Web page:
Business Aviation to Grow 4% Annually in Europe

European social perspectives recognize the value of business aviation rather than seeing it as a luxury.

European business aviation traffic is expected to grow four percent annually and could reach a seven percent increase if the predicted strong growth of very light jets comes to fruition, according to a new report published by Eurocontrol. The report also predicts that the business aviation fleet will increase from about 2,000 aircraft today to 3,000 aircraft , by 2015. The increased aircraft means such flights could increase as much as 1,800 daily by the end of the forecast period

Getting to the Point: Business Aviation in Europe noted that business aviation accounted for 6.9 percent of the 9.2 million annual flights in 2005. That constitutes an 8.9 percent increase in business jet traffic over 2004, compared to a 2.4% growth in business turboprop flights.

Eurocontrol cited several reasons for the increasing growth, not the least of which was new business models such as the advent of the very light jet (VLJ), which gave a new accessibility to this segment of the aviation industry. In addition, the perceived delay and security problems of the airlines were also cited along with growing prosperity of both companies and individuals.

"Growth on these levels presents a number of challenges for air traffic management," said Bo Redeborn, director of air traffic management (ATM) strategies at Eurocontrol. "European social perspectives recognize the value of business aviation rather than seeing it as a luxury," said the agency, adding a stronger euro is making dollar-priced aircraft cheaper. Although there is relatively little business aviation traffic, it generates more and bigger unanticipated peaks of demand at airports than does scheduled traffic of airports of similar size. This consumes a disproportionate amount of flow management resources."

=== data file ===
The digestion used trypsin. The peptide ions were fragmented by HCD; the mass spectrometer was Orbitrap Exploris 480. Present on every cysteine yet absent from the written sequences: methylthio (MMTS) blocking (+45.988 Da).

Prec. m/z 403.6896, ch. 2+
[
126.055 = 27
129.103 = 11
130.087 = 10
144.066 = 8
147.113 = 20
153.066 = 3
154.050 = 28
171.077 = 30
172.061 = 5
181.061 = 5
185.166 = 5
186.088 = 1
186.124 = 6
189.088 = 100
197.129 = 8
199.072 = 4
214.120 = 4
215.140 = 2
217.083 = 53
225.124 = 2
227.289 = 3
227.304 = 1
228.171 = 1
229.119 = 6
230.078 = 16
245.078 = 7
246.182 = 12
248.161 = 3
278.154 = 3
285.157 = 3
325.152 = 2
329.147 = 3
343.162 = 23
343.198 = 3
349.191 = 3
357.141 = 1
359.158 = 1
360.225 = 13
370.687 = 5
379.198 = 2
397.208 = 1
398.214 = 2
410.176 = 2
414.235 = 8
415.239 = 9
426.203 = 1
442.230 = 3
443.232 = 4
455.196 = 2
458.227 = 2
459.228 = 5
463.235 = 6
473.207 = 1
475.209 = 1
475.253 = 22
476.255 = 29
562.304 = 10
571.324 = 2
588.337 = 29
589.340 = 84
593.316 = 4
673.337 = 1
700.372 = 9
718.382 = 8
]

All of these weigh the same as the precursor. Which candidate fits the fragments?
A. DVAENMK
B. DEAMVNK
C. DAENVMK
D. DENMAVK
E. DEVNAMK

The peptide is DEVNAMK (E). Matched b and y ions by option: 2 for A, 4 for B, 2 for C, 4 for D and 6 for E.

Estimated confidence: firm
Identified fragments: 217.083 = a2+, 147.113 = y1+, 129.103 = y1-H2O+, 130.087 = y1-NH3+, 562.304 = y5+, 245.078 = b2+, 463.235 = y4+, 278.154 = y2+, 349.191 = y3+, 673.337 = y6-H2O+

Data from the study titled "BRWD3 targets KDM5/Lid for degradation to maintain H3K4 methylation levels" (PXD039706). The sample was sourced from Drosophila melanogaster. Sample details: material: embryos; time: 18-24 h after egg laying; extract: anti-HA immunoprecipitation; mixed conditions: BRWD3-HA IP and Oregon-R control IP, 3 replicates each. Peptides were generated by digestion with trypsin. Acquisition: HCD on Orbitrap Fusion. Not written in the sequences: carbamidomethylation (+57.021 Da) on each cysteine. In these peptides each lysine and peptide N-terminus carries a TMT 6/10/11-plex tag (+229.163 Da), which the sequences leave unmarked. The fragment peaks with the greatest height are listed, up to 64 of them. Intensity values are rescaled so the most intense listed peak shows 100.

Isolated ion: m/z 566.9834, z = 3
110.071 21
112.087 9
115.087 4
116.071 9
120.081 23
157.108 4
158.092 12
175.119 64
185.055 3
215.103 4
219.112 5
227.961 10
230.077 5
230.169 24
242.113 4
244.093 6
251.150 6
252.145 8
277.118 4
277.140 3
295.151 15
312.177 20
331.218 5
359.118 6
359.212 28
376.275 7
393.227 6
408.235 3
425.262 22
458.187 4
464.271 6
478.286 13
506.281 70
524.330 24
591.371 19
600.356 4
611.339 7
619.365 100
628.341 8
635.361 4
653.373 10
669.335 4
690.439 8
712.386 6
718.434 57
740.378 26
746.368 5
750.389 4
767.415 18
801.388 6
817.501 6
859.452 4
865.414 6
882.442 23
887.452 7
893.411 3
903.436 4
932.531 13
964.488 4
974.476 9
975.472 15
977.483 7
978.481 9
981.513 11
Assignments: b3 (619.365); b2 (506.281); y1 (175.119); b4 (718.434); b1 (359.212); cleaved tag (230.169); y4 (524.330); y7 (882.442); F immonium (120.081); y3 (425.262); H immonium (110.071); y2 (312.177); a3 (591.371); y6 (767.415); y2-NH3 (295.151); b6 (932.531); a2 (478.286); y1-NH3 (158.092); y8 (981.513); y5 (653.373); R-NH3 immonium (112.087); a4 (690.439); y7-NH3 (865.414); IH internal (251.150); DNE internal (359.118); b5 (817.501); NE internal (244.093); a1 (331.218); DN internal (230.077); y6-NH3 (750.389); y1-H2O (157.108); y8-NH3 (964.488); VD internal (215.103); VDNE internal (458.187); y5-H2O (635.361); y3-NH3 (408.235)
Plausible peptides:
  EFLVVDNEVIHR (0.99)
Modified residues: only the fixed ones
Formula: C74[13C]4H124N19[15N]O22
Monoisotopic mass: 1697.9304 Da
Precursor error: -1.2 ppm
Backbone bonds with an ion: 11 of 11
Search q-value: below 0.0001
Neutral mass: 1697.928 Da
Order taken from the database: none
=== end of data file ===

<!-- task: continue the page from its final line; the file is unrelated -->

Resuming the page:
While much has been said about hub congestion creating a new level of point-to-point commercial service, the report said that instead, business aviation has become the real point-to-point form of travel. "Business aviation is not about taking passengers from the front cabin of a scheduled flight and flying them in their own aircraft," said the report. "Business aviation fills a gap in scheduled services: most business flights are between cities not served by scheduled flights."

Indeed, the network of airport pairs linked by business aviation - at 100,000 - is three times the number of airport pairs developed for the scheduled flight network with its 30,000 airport pairs. The report indicated that 40% of business aviation flights are for positioning aircraft and are thus flying empty. Currently, only nine percent of business flights are over 2,200 km and nearly half are under 500 km, most in the 300-to-400 km range, compared to only 30% of scheduled flights serving routes of the same length. It also noted that 3,000 scheduled airline airport pairs are served one to two times per week and 1,000 are connected seven times per week. For business aircraft, however, despite the large number of airport pairs, most are flown less than once a week, and, because of the number of positioning flights, served in only one direction.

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